Poppy, a ‘prolific self-seeder’

This species is an annual and a prolific self-seeder. It was this trait that inspired John McCrae to write the poem In Flanders Field

November is the month of remembering those who have fought for our freedom. 2013 is the Year of the Korean Veteran.

Many families have been directly impacted by war…both historic and recent conflicts.

My dad and his two brothers enlisted in the RCAF during the Second World War. One brother trained fighter pilots. The other brother flew Spitfires. He was shot down in 1943.

Grounded due to hearing loss in one ear, Dad remained in England until the end of the war.

In my mom’s family…her uncle was rescued after his naval ship was sunk. Another uncle was part of the Dieppe Raid.

Then there is the family connection to the only British officer to fight in the American Revolution. But I do not think we had any relatives who fought in the Korean War.

However, I will wear my red poppy…as I always do…in honour of all veterans who have fought for us. Their efforts, and their lives, have great meaning. As does the red poppy. Particularly the poppy species the lapel pin signifies…Papaver rhoeas.

Commonly called corn poppy, field poppy or red weed, this species is an annual and a prolific self-seeder. It was this trait that inspired John McCrae to write the poem In Flanders Field back in 1915.

Seeds are an incredible organism. First off, all genetic information for the entire plant is hidden within the casing of this small embryo. Secondly, seeds will lie dormant until conditions are opportune to initiate germination.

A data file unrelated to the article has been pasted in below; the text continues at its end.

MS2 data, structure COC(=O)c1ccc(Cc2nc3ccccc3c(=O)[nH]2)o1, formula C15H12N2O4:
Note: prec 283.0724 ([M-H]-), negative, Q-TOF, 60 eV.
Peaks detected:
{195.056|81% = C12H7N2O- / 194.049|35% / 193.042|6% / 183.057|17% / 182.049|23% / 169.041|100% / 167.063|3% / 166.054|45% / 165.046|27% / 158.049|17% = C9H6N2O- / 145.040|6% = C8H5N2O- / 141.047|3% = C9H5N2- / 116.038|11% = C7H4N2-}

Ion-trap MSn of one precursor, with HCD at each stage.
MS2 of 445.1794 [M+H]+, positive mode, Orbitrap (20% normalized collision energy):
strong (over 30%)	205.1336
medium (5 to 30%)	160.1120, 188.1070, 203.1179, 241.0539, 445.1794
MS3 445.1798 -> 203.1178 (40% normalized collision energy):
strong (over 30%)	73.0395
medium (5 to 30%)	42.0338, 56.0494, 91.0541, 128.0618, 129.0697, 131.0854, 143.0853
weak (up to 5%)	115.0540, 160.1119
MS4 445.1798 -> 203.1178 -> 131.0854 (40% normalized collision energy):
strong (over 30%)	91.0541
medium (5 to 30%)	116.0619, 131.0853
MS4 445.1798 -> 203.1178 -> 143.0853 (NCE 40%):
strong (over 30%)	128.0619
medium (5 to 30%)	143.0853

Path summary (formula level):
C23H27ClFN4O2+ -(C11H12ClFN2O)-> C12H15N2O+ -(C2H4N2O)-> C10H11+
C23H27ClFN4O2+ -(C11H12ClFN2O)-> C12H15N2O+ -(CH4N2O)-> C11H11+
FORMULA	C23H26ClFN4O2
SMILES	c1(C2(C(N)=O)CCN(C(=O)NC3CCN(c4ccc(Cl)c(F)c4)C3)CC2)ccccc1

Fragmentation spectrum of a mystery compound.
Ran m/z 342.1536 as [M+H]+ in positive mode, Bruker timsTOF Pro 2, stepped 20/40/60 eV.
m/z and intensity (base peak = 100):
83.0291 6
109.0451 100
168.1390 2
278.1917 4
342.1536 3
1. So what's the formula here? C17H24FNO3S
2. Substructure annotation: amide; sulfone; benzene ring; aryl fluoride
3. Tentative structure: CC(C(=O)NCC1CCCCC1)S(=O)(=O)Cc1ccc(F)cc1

Soils in most ecosystems are a natural seed storage unit for what is called a “seed soil bank.” Charles Darwin became interested in this phenomenon in 1859 when he noticed seedlings growing from soil samples taken from the bottom of a lake. Further studies revealed seeds taken from various soil depths were also germinating.

The lifespan, or longevity, of a seed tends to depend on the plant species. Some will only be viable until the very next time conditions are adequate for germination.

Other species are able to remain dormant for a number of years until the circumstances meeting their germination requirements occur again. Desert plant species are a good example of this latter scenario.

Still other seed species will only germinate after a catastrophic event has produced the right conditions…such as a forest or grass fire…which may not happen for many decades.

These seed soil banks have a tremendous effect on our ecosystems. They close the circle of life. New plants replace the old and dying. Cleared tracts of land are quickly regenerated because the soil has been disturbed presenting dormant seeds with more favourable growing conditions.

Such was the case in the Second Battle of Ypres in Belgium. The very battle that inspired John McCrae to write his famous poem. Two weeks of horrific combat did much to alter the landscape.

But for all the desolation throughout that period, what caught the poet’s eye were the colourful red poppies springing up on the battleground graves of the fallen soldiers. The entire area was a soil seed bank of Papaver rhoeas and other plant species.

Much was given up in that particular battle, plus others, but new life was also generated. This is what we must remember to be thankful for this month. And to all our veterans who have fought so hard for peace and freedom.

We wear our red poppies for you.

Leslie Cox co-owns Growing Concern Cottage Garden in Black Creek. Her website is at www.duchessofdirt.ca and her column appears every second Thursday in the Record.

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